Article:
Spinal Tap and Lumbar Puncture

If your child has — or is suspected to have — a disorder of her central nervous system (also called CNS), it may be challenging to diagnose and treat for a couple of reasons:

  1. The brain and spinal cord are very well-protected — and that means they’re hard for doctors to get to. They’re both surrounded by tissue called meninges, and the brain is encased in the skull, and the spinal cord is encased in the vertebrae (backbone).
  2. They’re very delicate organs, and since they govern your child’s nervous system (which controls her cognition, behavior, mobility, and sensation), invasive procedures come with very serious risks.

For the best results with the least amount of risk, your child’s doctor may use a lumbar puncture (also called a “spinal tap”) to diagnose or treat conditions thought to be associated with her CNS. It’s a quick and fairly painless procedure in which your child’s doctor uses a needle to access her spinal canal and the cerebrospinal fluid that’s found floating in it.

  • A lumbar puncture may be done to help diagnose conditions, effectively deliver medication or measure/relieve pressure within the spinal canal.
  • It’s most often done in a specially-equipped doctor’s office, or in a procedure room.
  • The test isn’t too painful, but may feel uncomfortable and some children have headaches afterwards.
  • It usually takes about a half-hour for the procedure, and children can usually go home a few hours later.
  • Most children have lumbar punctures with local anesthesia, meaning that they’re alert, but the area of the puncture is extremely numb.
  • If your child is having a spinal tap for diagnostic purposes, depending on the tests requested, the results could be available in hours or weeks.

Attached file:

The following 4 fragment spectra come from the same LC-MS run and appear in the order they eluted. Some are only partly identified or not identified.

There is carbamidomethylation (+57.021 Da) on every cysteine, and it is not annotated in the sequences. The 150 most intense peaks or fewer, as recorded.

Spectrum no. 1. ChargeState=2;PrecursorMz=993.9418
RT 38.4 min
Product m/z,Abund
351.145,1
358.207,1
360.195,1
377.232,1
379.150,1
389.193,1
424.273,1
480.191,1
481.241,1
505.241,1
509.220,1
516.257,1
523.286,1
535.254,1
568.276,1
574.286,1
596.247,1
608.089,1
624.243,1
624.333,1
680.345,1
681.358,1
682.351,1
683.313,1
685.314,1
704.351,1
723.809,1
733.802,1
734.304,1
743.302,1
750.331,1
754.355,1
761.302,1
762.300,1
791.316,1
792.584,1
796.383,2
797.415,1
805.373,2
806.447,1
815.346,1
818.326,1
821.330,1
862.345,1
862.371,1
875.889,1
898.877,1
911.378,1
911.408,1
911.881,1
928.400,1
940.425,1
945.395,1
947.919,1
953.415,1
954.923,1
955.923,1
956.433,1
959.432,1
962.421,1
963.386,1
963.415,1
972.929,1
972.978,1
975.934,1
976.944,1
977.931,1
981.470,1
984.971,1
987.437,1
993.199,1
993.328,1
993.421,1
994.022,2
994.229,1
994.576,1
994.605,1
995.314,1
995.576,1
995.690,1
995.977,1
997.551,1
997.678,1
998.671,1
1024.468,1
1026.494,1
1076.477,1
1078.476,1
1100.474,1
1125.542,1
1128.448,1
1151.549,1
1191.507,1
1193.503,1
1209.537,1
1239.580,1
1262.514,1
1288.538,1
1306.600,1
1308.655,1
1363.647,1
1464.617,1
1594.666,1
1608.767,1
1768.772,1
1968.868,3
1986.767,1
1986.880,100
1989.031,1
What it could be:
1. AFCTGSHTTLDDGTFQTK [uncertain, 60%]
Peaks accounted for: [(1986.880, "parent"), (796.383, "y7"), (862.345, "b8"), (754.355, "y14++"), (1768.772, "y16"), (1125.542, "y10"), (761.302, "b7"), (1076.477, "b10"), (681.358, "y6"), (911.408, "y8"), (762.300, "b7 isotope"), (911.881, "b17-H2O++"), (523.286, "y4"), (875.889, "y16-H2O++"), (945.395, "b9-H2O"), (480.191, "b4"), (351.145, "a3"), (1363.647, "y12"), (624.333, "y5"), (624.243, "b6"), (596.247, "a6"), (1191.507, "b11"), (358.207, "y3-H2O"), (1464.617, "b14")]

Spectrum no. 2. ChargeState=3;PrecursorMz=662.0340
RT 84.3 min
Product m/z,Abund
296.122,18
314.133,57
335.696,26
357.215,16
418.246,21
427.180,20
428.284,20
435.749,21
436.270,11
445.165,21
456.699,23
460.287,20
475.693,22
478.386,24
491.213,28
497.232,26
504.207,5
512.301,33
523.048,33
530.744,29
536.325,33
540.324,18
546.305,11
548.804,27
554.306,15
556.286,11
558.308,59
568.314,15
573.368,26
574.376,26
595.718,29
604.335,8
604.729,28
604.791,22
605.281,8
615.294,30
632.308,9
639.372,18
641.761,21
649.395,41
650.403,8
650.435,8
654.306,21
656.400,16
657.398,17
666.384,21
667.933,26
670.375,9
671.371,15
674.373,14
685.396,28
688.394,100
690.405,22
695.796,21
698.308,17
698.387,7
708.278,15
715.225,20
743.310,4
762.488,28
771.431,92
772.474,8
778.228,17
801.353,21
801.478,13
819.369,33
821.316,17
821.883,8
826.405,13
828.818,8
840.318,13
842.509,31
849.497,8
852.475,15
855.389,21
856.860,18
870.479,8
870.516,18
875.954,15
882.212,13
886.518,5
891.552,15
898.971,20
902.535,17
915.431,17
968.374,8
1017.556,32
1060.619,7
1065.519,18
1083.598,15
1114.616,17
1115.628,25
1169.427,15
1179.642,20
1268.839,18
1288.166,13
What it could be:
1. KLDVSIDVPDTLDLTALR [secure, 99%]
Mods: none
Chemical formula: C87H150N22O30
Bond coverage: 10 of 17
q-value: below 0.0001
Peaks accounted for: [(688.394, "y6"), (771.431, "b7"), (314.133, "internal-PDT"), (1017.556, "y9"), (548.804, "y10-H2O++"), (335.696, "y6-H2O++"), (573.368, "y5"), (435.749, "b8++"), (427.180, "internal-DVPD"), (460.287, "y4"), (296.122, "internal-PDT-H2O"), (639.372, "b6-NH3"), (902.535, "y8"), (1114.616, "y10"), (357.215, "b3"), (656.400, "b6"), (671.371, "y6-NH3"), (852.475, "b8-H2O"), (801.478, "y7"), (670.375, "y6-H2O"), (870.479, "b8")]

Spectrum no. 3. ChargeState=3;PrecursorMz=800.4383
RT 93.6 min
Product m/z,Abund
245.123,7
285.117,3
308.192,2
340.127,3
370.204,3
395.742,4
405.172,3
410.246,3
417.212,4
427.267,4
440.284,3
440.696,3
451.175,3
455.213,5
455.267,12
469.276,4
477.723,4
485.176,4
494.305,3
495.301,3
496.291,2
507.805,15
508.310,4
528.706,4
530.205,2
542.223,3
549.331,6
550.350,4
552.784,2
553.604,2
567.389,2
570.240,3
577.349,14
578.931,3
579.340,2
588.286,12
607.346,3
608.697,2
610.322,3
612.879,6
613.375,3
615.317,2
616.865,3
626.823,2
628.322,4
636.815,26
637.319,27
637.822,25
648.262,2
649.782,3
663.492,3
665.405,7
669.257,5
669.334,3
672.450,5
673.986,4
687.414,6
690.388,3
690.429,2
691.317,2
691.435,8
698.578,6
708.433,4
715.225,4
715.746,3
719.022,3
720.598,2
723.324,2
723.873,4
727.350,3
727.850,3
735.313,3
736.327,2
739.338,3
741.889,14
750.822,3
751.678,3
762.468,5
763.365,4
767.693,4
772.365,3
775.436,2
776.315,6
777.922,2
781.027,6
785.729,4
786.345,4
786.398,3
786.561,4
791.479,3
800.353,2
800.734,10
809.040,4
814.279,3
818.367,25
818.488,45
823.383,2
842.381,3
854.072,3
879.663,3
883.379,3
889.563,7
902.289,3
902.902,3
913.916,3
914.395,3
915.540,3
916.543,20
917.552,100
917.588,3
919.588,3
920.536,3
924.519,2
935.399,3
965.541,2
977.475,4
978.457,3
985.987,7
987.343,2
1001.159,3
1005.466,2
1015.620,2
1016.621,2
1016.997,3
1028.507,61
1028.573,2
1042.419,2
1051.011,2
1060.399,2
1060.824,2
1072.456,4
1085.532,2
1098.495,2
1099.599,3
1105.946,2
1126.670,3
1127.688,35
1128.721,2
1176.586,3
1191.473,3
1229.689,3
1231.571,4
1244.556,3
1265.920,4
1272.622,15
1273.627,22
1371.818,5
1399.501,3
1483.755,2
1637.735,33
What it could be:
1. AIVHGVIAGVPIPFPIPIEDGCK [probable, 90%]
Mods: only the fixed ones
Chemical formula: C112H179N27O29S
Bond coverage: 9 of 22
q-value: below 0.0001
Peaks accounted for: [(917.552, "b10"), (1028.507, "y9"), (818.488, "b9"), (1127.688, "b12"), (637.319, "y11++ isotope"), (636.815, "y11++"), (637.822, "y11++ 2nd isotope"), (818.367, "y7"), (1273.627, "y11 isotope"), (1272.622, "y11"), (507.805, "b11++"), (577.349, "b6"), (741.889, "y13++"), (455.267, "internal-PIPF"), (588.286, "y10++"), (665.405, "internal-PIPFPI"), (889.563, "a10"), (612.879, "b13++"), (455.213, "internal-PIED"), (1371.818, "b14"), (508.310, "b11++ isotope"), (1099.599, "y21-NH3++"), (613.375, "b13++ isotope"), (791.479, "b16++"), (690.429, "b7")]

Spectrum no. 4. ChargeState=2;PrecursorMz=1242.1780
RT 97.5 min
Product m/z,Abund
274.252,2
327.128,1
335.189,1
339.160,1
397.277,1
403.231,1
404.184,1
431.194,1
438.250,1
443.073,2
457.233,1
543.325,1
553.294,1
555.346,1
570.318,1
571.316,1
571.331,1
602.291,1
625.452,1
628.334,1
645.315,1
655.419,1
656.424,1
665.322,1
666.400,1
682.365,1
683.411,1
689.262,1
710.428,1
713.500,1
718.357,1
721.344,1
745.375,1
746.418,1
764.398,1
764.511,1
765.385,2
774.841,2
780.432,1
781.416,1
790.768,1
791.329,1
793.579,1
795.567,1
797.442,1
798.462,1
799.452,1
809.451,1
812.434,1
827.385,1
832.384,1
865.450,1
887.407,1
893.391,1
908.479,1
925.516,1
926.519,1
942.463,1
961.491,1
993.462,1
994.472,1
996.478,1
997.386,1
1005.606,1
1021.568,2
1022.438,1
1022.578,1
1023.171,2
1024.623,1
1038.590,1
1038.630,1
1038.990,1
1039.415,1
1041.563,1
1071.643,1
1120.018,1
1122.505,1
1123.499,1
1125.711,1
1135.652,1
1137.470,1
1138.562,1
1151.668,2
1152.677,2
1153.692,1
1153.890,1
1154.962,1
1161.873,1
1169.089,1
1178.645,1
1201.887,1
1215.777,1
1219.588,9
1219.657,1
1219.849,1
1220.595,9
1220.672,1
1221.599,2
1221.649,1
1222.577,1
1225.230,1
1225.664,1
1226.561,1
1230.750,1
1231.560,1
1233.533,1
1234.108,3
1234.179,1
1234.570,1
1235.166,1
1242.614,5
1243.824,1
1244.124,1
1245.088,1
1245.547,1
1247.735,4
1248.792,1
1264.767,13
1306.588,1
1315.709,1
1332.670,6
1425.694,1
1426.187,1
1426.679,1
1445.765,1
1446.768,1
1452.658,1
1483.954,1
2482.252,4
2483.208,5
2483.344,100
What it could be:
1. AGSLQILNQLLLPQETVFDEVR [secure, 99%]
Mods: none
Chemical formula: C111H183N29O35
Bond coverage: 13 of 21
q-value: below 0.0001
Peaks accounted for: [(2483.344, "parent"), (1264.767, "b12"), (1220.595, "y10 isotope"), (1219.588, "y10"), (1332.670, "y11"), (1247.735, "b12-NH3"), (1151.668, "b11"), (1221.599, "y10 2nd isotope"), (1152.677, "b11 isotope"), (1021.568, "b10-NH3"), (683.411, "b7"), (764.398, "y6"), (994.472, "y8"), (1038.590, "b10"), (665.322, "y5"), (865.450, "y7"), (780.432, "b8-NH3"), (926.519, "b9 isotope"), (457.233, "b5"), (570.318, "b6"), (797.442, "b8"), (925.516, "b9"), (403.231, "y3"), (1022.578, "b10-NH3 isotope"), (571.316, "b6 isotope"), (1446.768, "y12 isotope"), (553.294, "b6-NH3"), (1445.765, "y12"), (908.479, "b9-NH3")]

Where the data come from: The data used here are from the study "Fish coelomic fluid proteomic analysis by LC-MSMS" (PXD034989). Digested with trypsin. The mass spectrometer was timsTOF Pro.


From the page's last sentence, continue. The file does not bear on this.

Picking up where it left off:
How Boston Children’s Hospital approaches lumbar punctures

The Department of Neurology at Boston Children's is the oldest, largest, and best-known program in pediatric neurology in the world. Our goal is to provide unsurpassed child- and family-centered care.

Our department includes child neurologists with special expertise in such areas as epilepsy, learning disabilities and other developmental disabilities, attention deficit disorders, sleep disorders, neuromuscular disorders, brain tumors, neurogenetic disorders, neonatal neurology, intellectual disability and cerebral palsy, pediatric neuro-immunology and pediatric multiple sclerosis and related disorders, among other neurological disorders in children. You and your child are in good hands here.

When babies develop a fever high enough or abrupt enough to cause a seizure, frightened parents often rush them to the emergency room, where their workup frequently includes a spinal tap to rule out bacterial meningitis. Now, in the largest study to date, researchers at Boston Children's find that this procedure is probably not necessary in well-appearing children who have had a simple febrile seizure.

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Boston Children's Hospital has been ranked #1 in Neurology and Neurosurgery by U.S. News & World Report.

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